Bagos v. City of Vallejo et al

Filing 17

STIPULATION and ORDER signed by Chief District Judge Kimberly J. Mueller on 10/13/2020 GRANTING 4 Motion to Dismiss and Ordering the following: 1) The court DENIES defendants' motion to dismiss plaintiff's claim of Monell liability un der a failure to train theory; 2) The court GRANTS defendants' motion to strike Paragraphs 21 (a)(d), (j), (p), (q), (o), and (s); 3) The court DENIES defendants' motion to strike Paragraphs 21 (v) and (w); 4) The court GRANTS defendants& #039; motion to dismiss plaintiff's claim of Monell liability under a ratification theory; 5) The court GRANTS defendants' motion to dismiss Chief Bidou in his official capacity, and Chief Bidou is hereby DISMISSED; and 6) The court GRANTS the parties' stipulation for leave to file an amended complaint. Amended Complaint due within 21 days of the date of this order. Andrew Bidou terminated. This order resolves ECF Nos. 4 and 16. (Tupolo, A)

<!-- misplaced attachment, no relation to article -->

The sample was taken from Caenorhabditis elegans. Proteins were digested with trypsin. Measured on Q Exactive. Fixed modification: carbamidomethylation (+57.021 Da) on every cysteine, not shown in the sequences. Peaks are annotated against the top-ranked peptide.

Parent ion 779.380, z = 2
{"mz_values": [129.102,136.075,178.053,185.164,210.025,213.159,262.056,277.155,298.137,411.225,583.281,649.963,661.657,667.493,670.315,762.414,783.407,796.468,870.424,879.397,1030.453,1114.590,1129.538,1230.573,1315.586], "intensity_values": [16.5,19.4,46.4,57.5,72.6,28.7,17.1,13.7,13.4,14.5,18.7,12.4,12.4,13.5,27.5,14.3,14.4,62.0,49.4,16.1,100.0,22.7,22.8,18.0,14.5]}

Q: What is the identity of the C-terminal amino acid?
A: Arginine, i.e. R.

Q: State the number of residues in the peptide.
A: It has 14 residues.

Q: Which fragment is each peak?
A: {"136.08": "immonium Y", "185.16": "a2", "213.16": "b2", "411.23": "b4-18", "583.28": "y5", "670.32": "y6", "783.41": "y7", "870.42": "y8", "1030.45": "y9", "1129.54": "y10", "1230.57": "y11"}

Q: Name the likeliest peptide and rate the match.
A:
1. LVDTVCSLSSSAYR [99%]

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1 2 3 4 5 6 7 8 UNITED STATES DISTRICT COURT 9 FOR THE EASTERN DISTRICT OF CALIFORNIA 10 11 ANGEL BAGOS, 12 13 14 15 No. 2:20-cv-00185-KJM-AC Plaintiff, v. ORDER CITY OF VALLEJO, et al., Defendants. 16 17 18 19 Defendants City of Vallejo (“City”) and Chief of Vallejo Police Department Andrew Bidou (“Chief Bidou”) (collectively “defendants”) move to dismiss or strike plaintiff Angel Bagos’s second cause of action and to dismiss Chief Bidou, sued in his official capacity. 20 21 Mot. to Dismiss (“MTD”), ECF No. 4, at 1. Plaintiff filed an opposition to defendants’ motion. 22 Opp’n, ECF No. 7. Defendants replied. Reply, ECF No. 10. The court heard oral argument, held 23 by videoconference in light of the novel coronavirus pandemic, on May 15, 2020, with Patrick 24 Buelna appearing for plaintiff and John Robinson appearing for defendants. For the reasons 25 below, the court GRANTS in part and DENIES in part defendants’ motion. 26 27 28 1 1 I. BACKGROUND 2 On August 24, 2019, plaintiff Angel Bagos was walking towards the entrance to 3 Mod Pizza in Vallejo, California. Compl. ¶ 9, ECF No. 1. He alleges multiple City of Vallejo 4 police officers then “suddenly and forcefully tackled [him] to the ground.” Id. ¶ 10. Plaintiff 5 landed on his face, then an officer straddled him by the waist and put plaintiff’s right hand behind 6 his back. Id. ¶¶ 10–12. Plaintiff claims that once the officer forcibly moved his right hand, 7 another, unnamed officer hit him at least ten separate times on the head with a flashlight, which 8 led to bleeding on plaintiff’s head. Id. ¶¶ 13–15. At this point, a third officer placed plaintiff in a 9 four-leg lock and another officer dragged plaintiff to his car. Id. ¶¶ 16–17. 10 On January 24, 2020, plaintiff filed suit. Id. ¶ 1. He names as defendants the 11 following: the City; Chief Bidou, in his official capacity as Chief of Police of the City of Vallejo; 12 Does 1-25, the officers involved in the alleged incident; and Does 26-50, whom plaintiff believes 13 “is and/or are the final decision makers for the department.” Id. ¶¶ 4–7, 20. The individual police 14 officers reported to Chief Bidou, who led the police department and was authorized to “make 15 final decisions about discipline, training, supervision, and development of constitutional 16 policing.” Id. ¶ 5. Through defendants’ initial disclosures, plaintiff received the City’s police 17 reports and learned the identity of the individually named defendants. Stip., ECF No. 16, at 2. 18 On August 26, 2020, the parties filed a stipulation requesting the court extend the deadline for 19 plaintiff to file an amended complaint, so that plaintiff may include the identity of the Doe 20 defendants. Id. The court GRANTS the parties’ stipulation to extend the deadline for plaintiff to 21 file an amended complaint. 22 Plaintiff brings six claims against defendants: (1) violation of the Fourth and 23 Fourteenth Amendment rights to be free from the use of unreasonable force under 42 U.S.C. 24 § 1983, as against the Doe defendants, Compl. ¶¶ 27–31; (2) municipal liability for 25 unconstitutional custom or policy under Monell, as against Chief Bidou, the City, and Doe 26 defendants, id. ¶¶ 32–43; (3) intentional infliction of emotional distress, as against the Doe 27 defendants, id. ¶¶ 44–46; (4) assault and battery, as against the Doe defendants, id. ¶¶ 47–48; 28 (5) negligence, as against the City and Doe defendants, id. ¶¶ 49–52; and (6) violation of 2 1 California’s Bane Act for threats, intimidation and coercion with plaintiff’s state and federal 2 constitutional rights, as against the City and Doe defendants, id. ¶¶ 53–58. As noted, defendants 3 mere challenge only plaintiff’s second claim: municipal liability for unconstitutional custom or 4 policy under Monell. MTD at 1. 5 II. 6 7 LEGAL STANDARD A. Motion to Dismiss Under Rule 12(b)(6) of the Federal Rules of Civil Procedure, a party may move 8 to dismiss a complaint for “failure to state a claim upon which relief can be granted.” A court 9 may dismiss “based on the lack of cognizable legal theory or the absence of sufficient facts 10 alleged under a cognizable legal theory.” Balistreri v. Pacifica Police Dep’t, 901 F.2d 696, 699 11 (9th Cir. 1990). 12 Although a complaint need contain only “a short and plain statement of the claim 13 showing that the pleader is entitled to relief,” Fed. R. Civ. P. 8(a)(2), in order to survive a motion 14 to dismiss this short and plain statement “must contain sufficient factual matter . . . to ‘state a 15 claim to relief that is plausible on its face.’” Ashcroft v. Iqbal, 556 U.S. 662, 678 (2009) (quoting 16 Bell Atl. Corp. v. Twombly, 550 U.S. 544, 570 (2007)). A complaint must include something 17 more than “an unadorned, the-defendant-unlawfully-harmed-me accusation” or “‘labels and 18 conclusions’ or ‘a formulaic recitation of the elements of a cause of action.’” Id. (quoting 19 Twombly, 550 U.S. at 555). Determining whether a complaint will survive a motion to dismiss 20 for failure to state a claim is a “context-specific task that requires the reviewing court to draw on 21 its judicial experience and common sense.” Id. at 679. Ultimately, the inquiry focuses on the 22 interplay between the factual allegations of the complaint and the dispositive issues of law in the 23 action. See Hishon v. King & Spalding, 467 U.S. 69, 73 (1984). 24 In making this context-specific evaluation, this court must construe the complaint 25 in the light most favorable to the plaintiff and accept as true the factual allegations of the 26 complaint. Erickson v. Pardus, 551 U.S. 89, 93–94 (2007). This rule does not apply to “‘a legal 27 conclusion couched as a factual allegation,’” Papasan v. Allain, 478 U.S. 265, 286 (1986) quoted 28 in Twombly, 550 U.S. at 555, nor to “allegations that contradict matters properly subject to 3 1 judicial notice” or to material attached to or incorporated by reference into the complaint. 2 Sprewell v. Golden State Warriors, 266 F.3d 979, 988–89 (9th Cir. 2001). A court’s 3 consideration of documents attached to a complaint or incorporated by reference or matter of 4 judicial notice will not convert a motion to dismiss into a motion for summary judgment. United 5 States v. Ritchie, 342 F.3d 903, 907–08 (9th Cir. 2003); Parks Sch. of Bus. v. Symington, 51 F.3d 6 1480, 1484 (9th Cir. 1995); compare Van Buskirk v. Cable News Network, Inc., 284 F.3d 977, 7 980 (9th Cir. 2002) (noting that even though court may look beyond pleadings on motion to 8 dismiss, generally court is limited to face of the complaint on 12(b)(6) motion). 9 10 B. Motion to Strike Federal Rule of Civil Procedure 12(f) provides “[t]he court may strike from 11 a pleading . . . any redundant, immaterial, impertinent, or scandalous matter.” “‘Immaterial matter 12 is that which has no essential or important relationship to the claim for relief or the defenses being 13 pleaded[, and] [i]mpertinent matter consists of statements that do not pertain, and are not 14 necessary, to the issues in question.’” Fantasy, Inc. v. Fogerty, 984 F.2d 1524, 1527 (9th Cir. 15 1993) (quoting 5 Charles A. Wright & Arthur R. Miller, Federal Practice and Procedure § 1382, 16 at 706–07, 711 (1990)), rev’d on other grounds by 510 U.S. 517 (2004). 17 A 12(f) motion to strike serves “to avoid the expenditure of time and money that 18 must arise from litigating spurious issues by dispensing with those issues prior to trial . . . .” 19 Sidney-Vinstein v. A.H. Robins Co., 697 F.2d 880, 885 (9th Cir. 1983). The granting of a motion 20 to strike “may be proper if it will make trial less complicated or eliminate serious risks of 21 prejudice to the moving party, delay, or confusion of the issues.” Taheny v. Wells Fargo Bank, 22 N.A., No. 10-2123, 2011 WL 1466944, at *2 (E.D. Cal. Apr. 18, 2011) (citing Fantasy, 984 F.2d 23 at 1527–28). However, “[m]otions to strike are disfavored and infrequently granted.” Neveau v. 24 City of Fresno, 392 F. Supp. 2d 1159, 1170 (E.D. Cal. 2005) (citations omitted). Indeed, a 25 motion to strike “‘should not be granted unless it is clear that the matter to be stricken could have 26 no possible bearing on the subject matter of the litigation.’” Id. (quoting Colaprico v. Sun 27 Microsystems, Inc., 758 F. Supp. 1335, 1339 (N.D. Cal. 1991)); see also Wynes v. Kaiser 28 4 1 Permanente Hospitals, No. 10–00702, 2011 WL 1302916, at *12 (E.D. Cal. Mar. 31, 2011) 2 (noting “courts often require a showing of prejudice by the moving party”). 3 In ruling on a motion to strike, a “court[] may not resolve disputed and substantial 4 factual or legal issues . . . .” Whittlestone, Inc. v. Handi-Craft Co., 618 F.3d 970, 973 (9th Cir. 5 2010) (internal quotation omitted). Finally, “leave to amend should be freely given” unless there 6 is a showing of prejudice to the moving party. See Wyshak v. City Nat’l Bank, 607 F.2d 824, 7 826–27 (9th Cir. 1979) (citing Fed. R. Civ. P. 15(a)) (other citations omitted). 8 III. DISCUSSION 9 In their motion to dismiss, defendants make the following arguments: (1) plaintiff 10 has failed to state a municipal liability claim under Monell because he did not allege prior 11 incidents that are sufficiently similar, MTD at 4, 7–11; and (2) plaintiff’s suit against Chief 12 Bidou, in his official capacity, is redundant because plaintiff also has brought suit against the 13 agency employing Chief Bidou, id. at 4, 11. As the court and the parties discussed at hearing, 14 defendants did not comply with the court’s standing order requiring parties to meet and confer 15 prior to filing motions to dismiss. See generally Hr’g Minutes, ECF No. 12; see also Opp’n at 2– 16 3; Declaration of Melissa Nold (Nold Decl.), ECF No. 7-1 (independent contractor for plaintiff’s 17 counsel describing communications with defense counsel regarding responsive motion). 18 Ultimately, while reenforcing the importance of meet and confer, the court accepted defendants’ 19 justification at hearing and analyzes defendants’ motion on the merits below. 20 21 A. Unconstitutional Custom or Policy (Second Cause of Action): City of Vallejo Defendants assert plaintiff has failed to state a claim for relief because the 22 incidents plaintiff describes to demonstrate an unconstitutional custom or policy are “dissimilar 23 events,” which are not a “proper basis” for Monell liability. MTD at 7. While plaintiff did not 24 address these arguments in their written opposition, plaintiff fully responded to defendants’ 25 statements at hearing, without objection from the defense. Opp’n at 2–3. 26 Section 1983 provides that “[e]very person who, under color of [law] . . . subjects, 27 or causes to be subjected, any . . . person . . . to the deprivation of any rights, privileges, or 28 immunities secured by the Constitution and the laws, shall be liable to the party injured . . . .” 5 1 42 U.S.C. § 1983. Under this section, municipalities and other local governments are considered 2 “persons.” Monell, 436 U.S. at 690. 3 Under Monell, municipalities “are responsible only for their own illegal acts,” 4 Connick v. Thompson, 536 U.S. 51, 60 (2011) (emphasis in original) (citations, internal quotation 5 marks omitted). “They are not vicariously liable . . . for their employees’ actions.” Id. (citations 6 omitted). To successfully establish Monell liability, a plaintiff must show “‘(1) that [he or she] 7 possessed a constitutional right of which [he or she] was deprived; (2) that the municipality had a 8 policy; (3) that this policy amounts to deliberate indifference to the plaintiff’s constitutional right; 9 and (4) that the policy is the moving force behind the constitutional violation.’” Dougherty v. 10 City of Covina, 654 F.3d 892, 900 (9th Cir. 2011) (quoting Plumeau v. Sch. Dist. No. 40 Cty. of 11 Yamhill, 130 F.3d 432, 438 (9th Cir. 1997)). “Official . . . policy includes the decisions of a 12 government’s lawmakers, the acts of its policymaking officials, and practices so persistent and 13 widespread as to practically have the force of law.” Connick, 536 U.S. at 61 (citations omitted). 14 Prior to the Supreme Court decisions in Twombly and Iqbal, a claim for 15 county liability could “withstand a motion to dismiss ‘even if . . . based on nothing more than a 16 bare allegation that the individual officers’ conduct conformed to official policy, custom, or 17 practice.’” Karim-Panahi v. L.A. Police Dept., 839 F.2d 621, 624 (9th Cir. 1988) (citing Shah v. 18 Cty. of L.A. Intelligence & Coordination Unit, 797 F.2d 743, 747 (9th Cir. 1986)). In light of 19 Twombly and Iqbal, the Ninth Circuit now has articulated a two-part rule to govern evaluation of 20 allegations in a complaint or counterclaim: 21 22 23 24 25 First, to be entitled to the presumption of truth, allegations in a complaint or counterclaim may not simply recite the elements of a cause of action, but must contain sufficient allegations of underlying facts to give fair notice and to enable the opposing party to defend itself effectively. Second, the factual allegations that are taken as true must plausibly suggest an entitlement to relief, such that it is not unfair to require the opposing party to be subjected to the expense of discovery and continued litigation. 26 Starr v. Baca, 652 F.3d 1202, 1216 (9th Cir. 2012). Thus, the court considers a motion to dismiss 27 a claim of municipal liability under a more heightened pleading standard than in the past. See 28 6 1 Young v. City of Visalia, 687 F. Supp. 2d 1141, 1149 (E.D. Cal. 2009) (“Iqbal has made clear that 2 conclusory, ‘threadbare’ allegations that merely recite the elements of a cause of action will not 3 defeat a motion to dismiss . . . . In light of Iqbal, it would seem that the prior Ninth Circuit 4 pleading standard for Monell claims (i.e. ‘bare allegations’) is no longer viable.”). 5 Here, plaintiff alleges a Monell claim against the City, a “person” for purposes of 6 Section 1983, based on two theories. First, he alleges the City’s failure to adequately hire, train 7 or supervise police officers reveals an unconstitutional custom or practice of using excessive 8 force. Compl. ¶ 40 (“Plaintiff is informed and believes and thereon alleges that the damages 9 sustained as alleged herein were the direct and proximate result of municipal customs and/or 10 policies of deliberate indifference in the training and supervision of the Defendants and/or DOES 11 26-50 in his/her capacity as police officers for the CITY.”); see also id. ¶¶ 34, 41–42. Second, he 12 alleges ratification of the unconstitutional policy or custom by a final policy-making official. Id. 13 ¶ 37 (“Plaintiff is informed and believes and thereon alleges that Defendants and DOES 26-50, 14 and/or each of them, approved, ratified, condoned, encouraged and/or tacitly authorized the 15 failure to adequately supervise officers.”); see also id. ¶¶ 35–36, 38. Plaintiff also identifies 16 which constitutional rights defendants allegedly violated: (1) “[t]he right to be free from 17 unconstitutional searches and seizures” under the Fourth Amendment; (2) “[t]he right not to be 18 deprived of life or liberty without due process of law” under the Fourteenth Amendment; and 19 (3) “[t]he right to equal protection of the laws” under the Fourteenth Amendment. Id. ¶ 42. The 20 court discusses below whether plaintiff’s complaint contains sufficient allegations of underlying 21 facts to plausibly suggest an entitlement to relief under both theories of Monell liability. 22 1. 23 Defendants maintain plaintiff fails to state a municipal liability claim based on Failure to Hire, Train or Supervise 24 inadequate training and supervision of police officers. MTD at 4, 7–11. Defendants contend the 25 other incidents involving the City, which plaintiff relies on for his Monell claim, “do not bear 26 sufficient resemblance to the fact pattern at issue here” and therefore do not demonstrate 27 deliberate indifference. Id. at 8. At hearing plaintiff argued he has sufficiently pleaded factual 28 allegations of similar events to plausibly state a Monell claim. 7 1 To impose liability on a local government for failure to adequately train its 2 employees, the government’s omission must amount to “deliberate indifference” to a 3 constitutional right. This standard is met when “the need for more or different training is so 4 obvious, and the inadequacy so likely to result in the violation of constitutional rights, that the 5 policymakers of the city can reasonably be said to have been deliberately indifferent to the 6 need.” City of Canton v. Harris, 489 U.S. 378, 390 (1989). For example, if police activities in 7 arresting fleeing felons “so often violate constitutional rights that the need for further training 8 must have been plainly obvious to the city policymakers,” then the city’s failure to train may 9 constitute “deliberate indifference.” Id. at 390 n.10. “Only where a failure to train reflects a 10 ‘deliberate’ or ‘conscious' choice by a municipality—a ‘policy’ as defined by our prior cases— 11 can a city be liable for such a failure under § 1983.” Id. at 389. And only under such 12 circumstances does the failure to train constitute “a policy for which the city is responsible, and 13 for which the city may be held liable if it actually causes injury.” Id. at 390. 14 Here, plaintiff alleges 23 prior incidents for which City of Vallejo officials 15 who did not face discipline or retraining following an allegedly unconstitutional action, 16 and says these incidents show an “entrenched culture and posture of deliberate indifference 17 toward protecting citizen’s rights.” Compl. ¶ 21. These prior incidents generally involve 18 allegations of either excessive force or deadly force, with some bearing more similarities to the 19 incident here than others, as explained below. Id. With these allegations, plaintiff does more 20 than “simply recite the elements of a cause of action” and instead “plausibly suggests an 21 entitlement to relief.” Starr, 652 F.3d at 1216. Defendants characterize the prior incidents as 22 “unsubstantiated allegations of various misconduct” because many of them settled without “a 23 finding or admission of liability or of misconduct,” one led to a defense outcome at trial, and the 24 remainder “are either still being contested, and/or are not in litigation yet.” MTD at 5. But the 25 results of these previous cases are not necessarily relevant at this point. “At this stage, ‘Plaintiff’s 26 explanation need not be true or even probable,’ rather ‘[t]he factual allegations of the complaint 27 need only ‘plausibly suggest an entitlement to relief.’” McCoy v. City of Vallejo, No. 2:19-cv- 28 001191-JAM-CKD, 2020 WL 374356, at *3 (E.D. Cal. Jan. 23, 2020) (quoting Starr, 652 F.3d at 8 1 1217) (additional citations omitted) (holding six previous incidents, which also involved officer 2 shootings, were sufficiently similar to the officer-involved shooting allegations before court). 3 Prior incidents involving lawsuits alone, even those which do not result in a finding or admission 4 of wrongdoing, can be sufficient for Monell liability purposes in the face of a motion to dismiss. 5 McCoy, 2020 WL 374356, at *3. It is only in the summary judgment phase, which “is concerned 6 with the evidence or absence of evidence supporting the nonmoving party’s case,” when a 7 previous lawsuit alone would not be sufficient support to prove deliberate indifference. Id. (citing 8 Celotex Corp. v. Catrett, 477 U.S. 317, 323 (1986); Gillam v. City of Vallejo, No. 2:14-CV-2217- 9 KJM-KJN PS, 2016 WL 4059184 (E.D. Cal. May 27, 2016) (holding lawsuits alone do not 10 demonstrate Monell liability at summary judgment phase)). As an initial matter, the number of 11 incidents plaintiff pleads supports a claim “of an official policy, entrenched culture, and posture 12 of deliberate indifference toward protecting citizens’ rights,” plausibly suggesting an entitlement 13 to relief under Monell. Compl. ¶ 21. 14 The court next turns to defendants’ argument that plaintiff has pleaded “dissimilar 15 events,” which are “not a proper basis for Monell liability.” MTD at 7. Specifically, defendants 16 in their briefing argue 17 of the previous incidents are “factually distinct” from the alleged events 17 here because they involve one of the following: allegations of deadly force, “interactions with 18 mentally-ill subjects,” racial profiling and sexual assault, removal from a vehicle and prone 19 restraint, comments by a City official, or First Amendment violations. Id. at 8–10. Defendants 20 argue McCoy is “instructive.” MTD at 10. On this point, the court agrees. In McCoy, plaintiffs 21 were the siblings of a 20-year old who was shot 55 times while he was unconscious in his vehicle. 22 McCoy, 2020 WL 374356, at *1. Plaintiffs provided the court with 21 prior incidents of other 23 events, but which defendants argued involved “markedly different facts.” Id. at *4. The court 24 found six of the incidents involving officer shootings were “just as factually pertinent to the facts 25 at hand to survive a motion to dismiss.” Id. 26 27 Applying the reasoning of McCoy to this case, the court finds defendants are partially correct; thirteen of the alleged prior incidents are not sufficiently similar to carry any 28 9 1 weight in the Monell analysis here as explained below. That leaves, however, ten incidents that 2 are sufficiently similar, and that is enough to withstand the motion to dismiss. 3 As defendants note, the prior events plaintiff describes in paragraphs 21 (a)–(d), 4 (j), (o), and (s) are “factually distinct from the subject incident because they concern allegations 5 of deadly force,” which involves standards and training distinct from the use of force otherwise. 6 Mot. at 8–9 (citing Tennessee v. Garner, 471 U.S. 1 (1985) (describing standard for deadly 7 force); Bryan v. Macpherson, 630 F.3d 805 (9th Cir. 2010) (describing characteristics of non- 8 lethal force)); Compl. ¶ 21. The same holds true for the allegations in paragraphs 21(p) and (q), 9 which involved profiling and sexual assault, two scenarios with standards and training also 10 distinct from excessive force. Mot. at 10; Compl. ¶ 21. And also for the allegations in 11 paragraphs 21(k) and (r), “involve[ing] First Amendment violations when an officer allegedly 12 interfered with a subject’s ability to film officers on a cell phone.” Mot. at 10; Compl. ¶ 21. To 13 obviate “confusion of the issues,” the court will strike the allegations in these paragraphs. 14 Taheny, 2011 WL 1466944, at *2 15 In paragraphs 21(v) and (w), plaintiff alleges the City Manager made comments at 16 public meetings regarding the Police Department, in which he acknowledged his responsibilities 17 over the Police Department and disagreed with the characterization of certain incidents as 18 involving excessive force; these allegations have the potential to support the pleading of the 19 City’s deliberate indifference to constitutional violations by the Police Department. See Compl. 20 ¶ 21. While the statements themselves are not prior incidents of excessive force, they bear some 21 connection to plaintiff’s general claims of an “official policy, entrenched culture and posture of 22 deliberate indifference toward protecting citizen’s rights.” Id. As the court discusses below, 23 plaintiff also ties allegations against the City Manager to his claim based on the ratification theory 24 of liability. The paragraphs involving statements by the City Manager would benefit from greater 25 particularity in any amended complaint, but the court will not strike them given they could have 26 some “possible bearing on the subject matter of the litigation,” Neveau, 392 F. Supp. 2d at 1170, 27 even if they belong in the ratification section of any amended complaint. 28 10 1 Defendants’ attack on the other alleged incidents does not persuade the court. The 2 events alleged in paragraphs 21(g) and 21(m), involving excessive force against mentally-ill 3 persons, may bear on the “subject matter of the litigation here” because those incidents involve 4 allegations regarding excessive force, the same level of force alleged here. Mot. at 9; Compl. 5 ¶ 21. The same can be said of the incident involving law enforcement’s alleged use of prone 6 restraint and removal from a vehicle in paragraph 21(t). Mot. at 10; Compl. ¶ 21. Regarding 7 paragraph 21(e) and the case of a Jon Connolly, who alleged the City’s police officers used 8 excessive force against him, defendants point to the defense verdict at trial, arguing Mr. 9 Connolly’s case “cannot logically support Plaintiffs’ assertions of unreasonable force.” Mot. at 10 9–10. As pled, the prior incident involving a plaintiff who was thrown to the ground and suffered 11 broken bones as alleged in Paragraph 21(e), serves to “exhibit [] a pattern and practice of using 12 excessive force” with “none of the officers [. . . . ] ever found in violation of department policy, 13 even under the most questionable circumstances.” Compl. ¶ 21. Even though Mr. Connolly’s 14 case resulted in a defense verdict, this incident could serve as an example of “questionable 15 circumstances” in which the officers still were not “found in violation of department policy.” As 16 noted previously, “[p]laintiff’s explanation [need not] be true or even probable” at this stage, and 17 thus Paragraph 21(e) allows plaintiff to “plausibly suggest an entitlement to relief.” Starr, 652 18 F.3d at 1217 (additional citations omitted); see also McCoy, 2020 WL 374356, at *3 (reasoning 19 cases that have not resulted in an admission by defense or plaintiff’s verdict can satisfy pleading 20 standards at motion to dismiss phase, rather than summary judgment phase). 21 Defendants acknowledge the prior incidents alleged in paragraphs 21(f), (h), (i), 22 (l), (n) and (u), which all center on allegations of excessive force, “could theoretically bear 23 similarity to the [sic] at hand here (e.g. alleged Fourth Amendment-related arrest/use-of-force, 24 officer allegedly use of flight or baton, alleged unlawful arrest).” Mot. at 11. The court agrees. 25 With these, plaintiff has pled the ten sufficiently similar prior incidents. Collectively, these prior 26 incidents are sufficient to state a plausible claim for relief under the failure to train theory of 27 Monell liability. 28 ///// 11 1 The court DENIES defendants’ motion to dismiss plaintiff’s claim of Monell 2 liability based on a failure to train, GRANTS defendants’ motion to strike Paragraphs 21 (a)–(d), 3 (j), (p), (q), (o), and (s), and DENIES defendants’ motion to strike Paragraphs 21 (v) and (w). 4 Any amended complaint should reflect this order. 5 2. 6 A plaintiff may claim Monell liability where an “official with final policy-making 7 authority ratified a subordinate’s unconstitutional decision or action and the basis for it.” Gillette 8 v. Delmore, 979 F.2d 1342, 1346–47 (9th Cir. 1992). “A policymaker’s knowledge of an 9 unconstitutional act does not, by itself, constitute ratification.” Christie v. Iopa, 176 F.3d 1231, Ratification by Final Policy Maker 10 1239 (9th Cir. 1999). Furthermore, “a policymaker’s mere refusal to overrule a subordinate’s 11 completed act does not constitute approval.” Id. Rather, ratification requires the authorized 12 policymaker to make a “conscious, affirmative choice.” Gillette, 979 F.2d at 1347. Ratification 13 “and thus the existence of a de facto policy or custom, can be shown by a municipality’s post- 14 event conduct, including its conduct in an investigation of the incident.” Dorger v. City of Napa, 15 No. 12-cv-440 YGR, 2012 WL 3791447, at *5 (N.D. Cal. Aug. 31, 2012) (emphasis in original) 16 (citing Henry v. Cty. of Shasta, 132 F.3d 512, 518 (9th Cir. 1997)). The elements of ratification 17 include the act of approval, and that the ratification was (1) the cause in fact, and (2) the 18 proximate cause of the constitutional deprivation. Arnold v. Int’l Bus. Machines Corp., 637 F.2d 19 1350, 1355 (9th Cir. 1981). 20 21 22 23 As explained below, plaintiff fails to allege a final policymaker and a conscious choice by that final policymaker to demonstrate knowledge of the constitutional violations. a) Final Policymaker Whether an official is a policymaker for Monell purposes is a question governed 24 by state law. City of St. Louis v. Praprotnik, 485 U.S. 112, 124 (1988). “‘Authority to make 25 municipal policy may be granted directly by a legislative enactment or may be delegated by an 26 official who possesses such authority, and of course, whether an official had final policymaking 27 authority is a question of state law.’” Id. (quoting Pembaur v. Cincinnati, 475 U.S. 469, 483 28 (1986) (plurality opinion)). 12 1 Here, plaintiff has not at this point alleged a final policymaker by name. Instead, 2 plaintiff pleads, “Defendants and DOES 26-50 […] approved, ratified, condoned, encouraged 3 and/or tacitly authorized” the failure to adequately hire, train, and supervise police officers “that 4 engage in actions contrary to state law, federal law, and department policy.” Compl. ¶ 35. 5 Plaintiff does allege City Manager Greg Nyhoff spoke at two meetings, say in conclusory fashion 6 that at one meeting he “publicly ratified the department’s infamous history of violence” and in 7 another that “the buck stops with me.” Id. ¶ 21. Although plaintiff also identifies “high ranking 8 CITY officials, including […] Chief ANDREW BIDOU” as “the final decision makers for the 9 police department” and alleges City Manager Nyhoff was someone who “ratified” the 10 department’s unconstitutional violations, these allegations also are conclusory. Id. ¶ 36. Plaintiff 11 has not pleaded who was, “as a matter of state law, a final policymaking authority and whose 12 edicts or acts may fairly be said to represent official policy in the area of decision.” J.M. by and 13 Through Rodriguez v. Cty. of Stanislaus, No. 1:18-cv-01034-LJO-SAB, 2018 WL 5879725, at *3 14 (E.D. Cal. 2018) (citing Thomas v. Cty. of Riverside, 763 F.3d 1167, 1170 (9th Cir. 2014); Price 15 v. Sery, 513 F.3d 962, 966 (9th Cir. 2008)); compare Compl. ¶¶ 20, 35–38 with Larez v. City of 16 Los Angeles, 946 F.2d 630, 633, 646 (9th Cir. 1991) (observing from record that the chief of 17 police was “an official policymaker for the City on police matters”). 18 The court finds plaintiff has not sufficiently pleaded a final policymaker as 19 required. With the new information he has now obtained, or otherwise, he may be able to 20 however. 21 22 b) Ratification of Basis for Actions A plaintiff must also plead that a final policymaker both “ratified a subordinate’s 23 unconstitutional decision or action and the basis for it.” Gillette, 979 F.2d at 1346-47. 24 Ratification requires the authorized policymaker to make a “conscious, affirmative choice.” Id. at 25 1347. For example, in Ellins v. City of Sierra Madre, 710 F.3d 1049, 1053 (9th Cir. 2013), the 26 plaintiff alleged the chief of police delayed a salary increase for plaintiff in retaliation for 27 plaintiff’s exercising his First Amendment rights. The Ninth Circuit concluded the city manager, 28 not the chief of police, “was the city’s final policymaker,” where the manager approved the police 13 1 chief’s decision to delay. Id. at 1066. Plaintiff had not alleged the city manager “knew that the 2 decision was in retaliation for protected speech” or that the city manager “ratified the decision 3 despite such knowledge.” Id. 4 Here as well, plaintiff’s allegations are mere legal conclusions. They do not 5 plausibly state a final policymaker’s approval or ratification involving a “conscious, affirmative 6 choice” and knowledge of the excessive force used by the individual officers. See Gillette, 979 7 F.2d at 1347. Plaintiff’s broad allegations that Chief Bidou and the Doe defendants “publicly and 8 openly deny the existence of any ongoing and system violence and/or unlawful conduct,” to such 9 an extent that they “criticize” media outlets for reporting otherwise, Compl. ¶ 38, are not 10 sufficient to plead a “conscious, affirmative choice.” For purposes of pleading Monell liability 11 under a ratification theory, in which plaintiff need only allege one example of a constitutional 12 violation, these allegations do not plausibly state a claim for relief. See Christie v. Iopa, 176 F.3d 13 1231, 1238 (9th Cir. 1999). 14 The court GRANTS defendants’ motion to dismiss plaintiff’s claim for Monell 15 liability under a ratification theory, but with leave to amend if possible subject to Federal Rule of 16 Civil Procedure 11. 17 18 B. Unconstitutional Custom or Policy (Second Cause of Action): Chief Bidou In their motion to dismiss, defendants contend the court should dismiss all 19 claims against Chief Bidou because plaintiff sued him in his official capacity, while also suing the 20 City. MTD at 8. Naming both Chief Bidou and the City in the suit, according to defendants, is 21 “redundant.” Id.; see also Ctr. for Bio-Ethical Reform, Inc. v. L.A. Cty. Sheriff Dep’t, 533 F.3d 22 780, 799 (9th Cir. 2008) (“When both a municipal officer and a local government entity are 23 named, and the officer is named only in an official capacity, the court may dismiss the officer as a 24 redundant defendant.”) (affirming district court dismissal of Sheriff Baca when plaintiff brought 25 suit against the Los Angeles County Sheriff Department as well) (citing Busby v. City of Orlando, 26 931 F.2d 764, 776 (11th Cir. 1991). At hearing plaintiff conceded this question and agreed to 27 dismiss his claims against Chief Bidou. 28 14 1 Accordingly, the court GRANTS defendants’ motion to dismiss plaintiff’s claims 2 against Chief Bidou in his official capacity, without leave to amend. The court hereby 3 DISMISSES Chief Bidou from this action. 4 IV. 5 6 7 8 9 CONCLUSION For the reasons above, the court orders as follows: 1. The court DENIES defendants’ motion to dismiss plaintiff’s claim of Monell liability under a failure to train theory; 2. The court GRANTS defendants’ motion to strike Paragraphs 21 (a)–(d), (j), (p), (q), (o), and (s); 10 3. The court DENIES defendants’ motion to strike Paragraphs 21 (v) and (w); 11 4. The court GRANTS defendants’ motion to dismiss plaintiff’s claim of 12 13 14 15 16 17 18 19 20 Monell liability under a ratification theory; 5. The court GRANTS defendants’ motion to dismiss Chief Bidou in his official capacity, and Chief Bidou is hereby DISMISSED; and 6. The court GRANTS the parties’ stipulation for leave to file an amended complaint, with amendment consistent with this order. Any amended complaint shall be filed within twenty-one (21) days of the date this order is filed. This order resolves ECF Nos. 4 and 16. IT IS SO ORDERED. DATED: October 13, 2020. 21 22 23 24 25 26 27 28 15